If you’re not familiar with Ian King, he’s been around for a few years as a newsletter guy — his most recent pitch for this same newsletter was his “#1 stock for 2021″ pitched in January, which was Square (SQ), and he’s had promos running pretty hot and heavy for stocks like Splunk (SPLK) and Inseego (INSG) since well before the pandemic hit a year ago. This is what he says he looks for in making recommendations in Automatic Fortunes:
“For a stock to be recommended to my readers, it must meet four very specific criteria.
“The company must:
- Target a multibillion-dollar industry at a tipping point. We want to invest where the biggest changes are about to occur.
- Have an X-factor. A line of business that will accelerate from a technological change such as 5G, AI or precision medicine.
- Have revenue growing at a clip of at least 20% each year. This is straightforward. If a company is not making money, it will not make money for investors.
- Has strong momentum. I want to find the stocks that people are just beginning to recognize the opportunity ahead.”
So what’s the pitch for this time?
King says this “MaaS” is the spearhead of three trends converging… electric vehicles to speed up the turnover to new cars and make them more efficient, autonomous driving technology and artificial intelligence that makes roving fleets of “on demand” cars possible, and faster semiconductors (which is really mostly part of the “autonomous” bit, I’d argue, though certainly cars have been trending toward computerization for decades).
Here’s a bit of the spiel, just to share where he’s coming from:
“We are on the precipice of the biggest revolution in 130 years.
“With the convergence of electric vehicles, self-driving technology and semiconductors, the Mobility-as-a-Service industry is about to explode onto the scene.
“Most of us won’t even need cars.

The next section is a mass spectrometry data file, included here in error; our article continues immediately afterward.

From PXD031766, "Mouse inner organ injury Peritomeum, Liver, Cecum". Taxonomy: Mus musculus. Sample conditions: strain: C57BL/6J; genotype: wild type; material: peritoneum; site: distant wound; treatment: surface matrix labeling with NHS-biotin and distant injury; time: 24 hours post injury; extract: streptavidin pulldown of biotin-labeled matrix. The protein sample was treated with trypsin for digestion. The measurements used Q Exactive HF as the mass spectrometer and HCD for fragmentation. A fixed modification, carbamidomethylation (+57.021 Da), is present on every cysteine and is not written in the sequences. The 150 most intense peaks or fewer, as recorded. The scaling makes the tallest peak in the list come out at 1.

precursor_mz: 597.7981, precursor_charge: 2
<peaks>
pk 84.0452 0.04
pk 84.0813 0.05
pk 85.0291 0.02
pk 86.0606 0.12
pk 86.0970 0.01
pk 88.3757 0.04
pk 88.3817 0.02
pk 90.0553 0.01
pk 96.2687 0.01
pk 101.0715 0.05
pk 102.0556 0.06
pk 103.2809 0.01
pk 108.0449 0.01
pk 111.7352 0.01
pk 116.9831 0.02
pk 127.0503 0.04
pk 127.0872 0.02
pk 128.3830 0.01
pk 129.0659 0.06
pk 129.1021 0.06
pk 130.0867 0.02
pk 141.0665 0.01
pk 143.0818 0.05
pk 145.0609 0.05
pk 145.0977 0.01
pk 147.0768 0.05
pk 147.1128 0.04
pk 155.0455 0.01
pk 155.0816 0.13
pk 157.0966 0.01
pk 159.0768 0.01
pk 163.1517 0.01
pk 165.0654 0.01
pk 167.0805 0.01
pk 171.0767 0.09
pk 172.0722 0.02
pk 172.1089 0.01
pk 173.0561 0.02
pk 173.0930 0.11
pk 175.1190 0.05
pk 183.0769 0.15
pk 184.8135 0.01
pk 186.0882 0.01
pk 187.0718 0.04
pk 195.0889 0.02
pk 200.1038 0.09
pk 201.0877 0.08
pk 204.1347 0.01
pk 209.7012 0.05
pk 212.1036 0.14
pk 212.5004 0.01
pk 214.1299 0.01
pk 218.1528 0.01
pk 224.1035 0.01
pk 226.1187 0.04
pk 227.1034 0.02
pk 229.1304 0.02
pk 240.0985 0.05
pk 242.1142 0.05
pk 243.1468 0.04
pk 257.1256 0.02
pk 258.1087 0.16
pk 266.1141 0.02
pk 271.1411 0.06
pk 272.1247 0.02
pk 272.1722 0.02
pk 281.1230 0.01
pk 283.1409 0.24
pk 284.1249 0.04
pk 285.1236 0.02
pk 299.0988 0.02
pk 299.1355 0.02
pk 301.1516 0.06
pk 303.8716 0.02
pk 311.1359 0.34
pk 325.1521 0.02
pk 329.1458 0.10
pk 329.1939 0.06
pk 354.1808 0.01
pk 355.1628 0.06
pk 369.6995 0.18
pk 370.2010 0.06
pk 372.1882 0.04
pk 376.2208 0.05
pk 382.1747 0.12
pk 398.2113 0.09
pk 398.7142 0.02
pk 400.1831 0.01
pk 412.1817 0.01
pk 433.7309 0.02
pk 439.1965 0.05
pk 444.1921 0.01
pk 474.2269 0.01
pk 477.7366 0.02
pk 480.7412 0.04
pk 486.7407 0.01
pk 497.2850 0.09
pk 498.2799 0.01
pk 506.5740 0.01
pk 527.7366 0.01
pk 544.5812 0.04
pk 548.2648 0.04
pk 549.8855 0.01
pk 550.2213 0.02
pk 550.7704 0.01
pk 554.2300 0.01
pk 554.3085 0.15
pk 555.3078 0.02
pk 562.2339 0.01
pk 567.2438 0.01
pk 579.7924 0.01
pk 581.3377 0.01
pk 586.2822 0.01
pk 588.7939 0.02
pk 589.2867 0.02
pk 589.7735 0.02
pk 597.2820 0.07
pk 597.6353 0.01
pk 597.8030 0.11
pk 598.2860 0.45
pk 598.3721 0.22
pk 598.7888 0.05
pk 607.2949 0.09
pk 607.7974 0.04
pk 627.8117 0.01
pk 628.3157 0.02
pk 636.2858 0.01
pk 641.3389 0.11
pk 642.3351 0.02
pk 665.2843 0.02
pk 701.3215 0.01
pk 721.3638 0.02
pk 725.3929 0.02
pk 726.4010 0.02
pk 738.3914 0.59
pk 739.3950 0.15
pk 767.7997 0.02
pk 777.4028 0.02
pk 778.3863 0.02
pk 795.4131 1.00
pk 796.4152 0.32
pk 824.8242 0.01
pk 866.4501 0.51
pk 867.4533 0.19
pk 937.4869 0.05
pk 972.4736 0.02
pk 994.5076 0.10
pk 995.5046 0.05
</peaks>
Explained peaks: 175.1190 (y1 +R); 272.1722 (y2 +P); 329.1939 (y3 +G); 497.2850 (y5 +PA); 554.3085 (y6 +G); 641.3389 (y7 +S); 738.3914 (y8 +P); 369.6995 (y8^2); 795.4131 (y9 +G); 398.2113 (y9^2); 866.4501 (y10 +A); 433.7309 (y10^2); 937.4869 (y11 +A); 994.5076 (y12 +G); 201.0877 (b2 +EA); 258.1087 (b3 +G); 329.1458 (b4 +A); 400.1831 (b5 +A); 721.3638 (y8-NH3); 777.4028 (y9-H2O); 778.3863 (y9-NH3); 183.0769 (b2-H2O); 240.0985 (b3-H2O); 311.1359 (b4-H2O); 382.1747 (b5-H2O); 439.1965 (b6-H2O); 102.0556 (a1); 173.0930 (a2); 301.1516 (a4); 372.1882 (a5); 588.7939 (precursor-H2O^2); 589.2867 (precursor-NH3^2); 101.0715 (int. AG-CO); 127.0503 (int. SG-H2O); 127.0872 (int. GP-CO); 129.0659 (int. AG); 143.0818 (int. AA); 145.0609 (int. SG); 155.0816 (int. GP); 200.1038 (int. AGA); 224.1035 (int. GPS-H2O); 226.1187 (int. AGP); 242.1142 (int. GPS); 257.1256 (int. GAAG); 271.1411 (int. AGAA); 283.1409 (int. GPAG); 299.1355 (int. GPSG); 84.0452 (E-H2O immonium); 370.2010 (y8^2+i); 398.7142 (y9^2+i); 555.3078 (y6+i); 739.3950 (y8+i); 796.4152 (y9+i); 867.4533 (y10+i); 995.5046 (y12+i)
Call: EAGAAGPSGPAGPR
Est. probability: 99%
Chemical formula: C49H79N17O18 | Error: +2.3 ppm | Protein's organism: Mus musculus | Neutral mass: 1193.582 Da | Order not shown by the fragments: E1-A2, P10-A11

“And much like how the iPhone completely changed how we communicate, MaaS will completely change how we get around.
“You’ll be able to get from Point A to Point B at a fraction of what it currently costs, and be able to do whatever you want instead of drive.”
And King says he’s been focused on this area for some time, including with a recommendation to buy Tesla (TSLA) a couple years ago at something close to $50, which obviously has worked out well (TSLA is around $700 at the moment, despite yours truly being skeptically fuddy-duddyish about it). So what does he think investors should do now?
“How to Take Advantage of This Revolution Right Away
“There is no doubt in my mind … this mobility revolution will have a major impact on our society.
“Google, Microsoft and Amazon are some of the ‘safer’ investments in this space.Are you getting our free Daily Update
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“However the biggest gainers are not featured in news headlines.
“You need to look past the headlines to identify companies not many people know about, yet.
“This tech is called “LiDAR,” and it’s a critical component for self-driving.
“And my No. 1 stock for the mobility revolution is the biggest player in this space.”